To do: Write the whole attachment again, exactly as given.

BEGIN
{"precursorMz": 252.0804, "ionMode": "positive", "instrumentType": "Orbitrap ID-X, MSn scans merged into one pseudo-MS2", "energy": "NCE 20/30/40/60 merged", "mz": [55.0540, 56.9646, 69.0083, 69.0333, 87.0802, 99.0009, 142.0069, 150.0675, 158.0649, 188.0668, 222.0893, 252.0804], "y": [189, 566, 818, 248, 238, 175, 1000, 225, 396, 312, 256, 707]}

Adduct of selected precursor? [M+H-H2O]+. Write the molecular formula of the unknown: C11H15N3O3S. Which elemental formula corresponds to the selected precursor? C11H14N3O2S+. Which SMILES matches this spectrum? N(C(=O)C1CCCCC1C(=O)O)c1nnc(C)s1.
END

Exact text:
{"precursorMz": 252.0804, "ionMode": "positive", "instrumentType": "Orbitrap ID-X, MSn scans merged into one pseudo-MS2", "energy": "NCE 20/30/40/60 merged", "mz": [55.0540, 56.9646, 69.0083, 69.0333, 87.0802, 99.0009, 142.0069, 150.0675, 158.0649, 188.0668, 222.0893, 252.0804], "y": [189, 566, 818, 248, 238, 175, 1000, 225, 396, 312, 256, 707]}

Adduct of selected precursor? [M+H-H2O]+. Write the molecular formula of the unknown: C11H15N3O3S. Which elemental formula corresponds to the selected precursor? C11H14N3O2S+. Which SMILES matches this spectrum? N(C(=O)C1CCCCC1C(=O)O)c1nnc(C)s1.